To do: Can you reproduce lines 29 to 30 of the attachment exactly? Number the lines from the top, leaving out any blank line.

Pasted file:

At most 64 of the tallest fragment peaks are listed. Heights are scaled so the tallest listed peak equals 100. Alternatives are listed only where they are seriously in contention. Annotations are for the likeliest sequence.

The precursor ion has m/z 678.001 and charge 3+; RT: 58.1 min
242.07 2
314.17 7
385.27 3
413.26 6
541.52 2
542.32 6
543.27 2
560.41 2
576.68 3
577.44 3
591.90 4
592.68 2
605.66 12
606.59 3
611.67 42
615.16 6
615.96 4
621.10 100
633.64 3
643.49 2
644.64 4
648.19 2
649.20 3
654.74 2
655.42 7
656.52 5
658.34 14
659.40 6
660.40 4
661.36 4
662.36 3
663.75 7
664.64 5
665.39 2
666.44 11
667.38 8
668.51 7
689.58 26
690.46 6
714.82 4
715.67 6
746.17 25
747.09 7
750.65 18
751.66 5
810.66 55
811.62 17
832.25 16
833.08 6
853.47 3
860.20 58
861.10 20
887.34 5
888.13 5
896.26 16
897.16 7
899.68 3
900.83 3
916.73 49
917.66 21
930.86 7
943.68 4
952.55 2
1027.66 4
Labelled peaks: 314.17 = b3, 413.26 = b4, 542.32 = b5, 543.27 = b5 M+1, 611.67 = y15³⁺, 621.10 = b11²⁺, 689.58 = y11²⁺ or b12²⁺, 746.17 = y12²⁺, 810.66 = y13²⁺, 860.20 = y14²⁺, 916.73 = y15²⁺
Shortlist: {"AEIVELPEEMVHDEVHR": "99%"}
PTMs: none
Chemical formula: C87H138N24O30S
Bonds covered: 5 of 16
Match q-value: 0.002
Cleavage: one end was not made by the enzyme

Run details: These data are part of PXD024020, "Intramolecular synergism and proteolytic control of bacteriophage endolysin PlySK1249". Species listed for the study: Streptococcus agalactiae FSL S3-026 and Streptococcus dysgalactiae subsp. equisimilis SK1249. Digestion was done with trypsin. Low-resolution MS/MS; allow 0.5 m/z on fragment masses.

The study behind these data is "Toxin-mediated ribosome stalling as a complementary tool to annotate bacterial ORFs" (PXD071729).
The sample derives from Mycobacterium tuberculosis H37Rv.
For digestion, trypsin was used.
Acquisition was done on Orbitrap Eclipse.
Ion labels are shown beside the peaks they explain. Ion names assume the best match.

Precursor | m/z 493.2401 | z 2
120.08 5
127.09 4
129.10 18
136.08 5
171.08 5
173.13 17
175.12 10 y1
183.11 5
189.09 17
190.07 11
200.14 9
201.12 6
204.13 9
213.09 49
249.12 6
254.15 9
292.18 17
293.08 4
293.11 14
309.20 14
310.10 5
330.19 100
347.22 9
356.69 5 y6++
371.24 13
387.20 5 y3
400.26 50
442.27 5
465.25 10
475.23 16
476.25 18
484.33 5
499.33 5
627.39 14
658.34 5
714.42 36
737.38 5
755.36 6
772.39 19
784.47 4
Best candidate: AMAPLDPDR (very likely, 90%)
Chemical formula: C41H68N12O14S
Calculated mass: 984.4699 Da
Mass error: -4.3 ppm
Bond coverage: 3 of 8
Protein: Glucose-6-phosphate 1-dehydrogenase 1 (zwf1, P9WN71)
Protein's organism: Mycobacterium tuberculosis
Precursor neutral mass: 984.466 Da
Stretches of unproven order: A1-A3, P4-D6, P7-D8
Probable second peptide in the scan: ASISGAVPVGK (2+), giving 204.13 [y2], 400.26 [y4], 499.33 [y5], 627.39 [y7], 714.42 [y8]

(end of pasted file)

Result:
658.34 14
659.40 6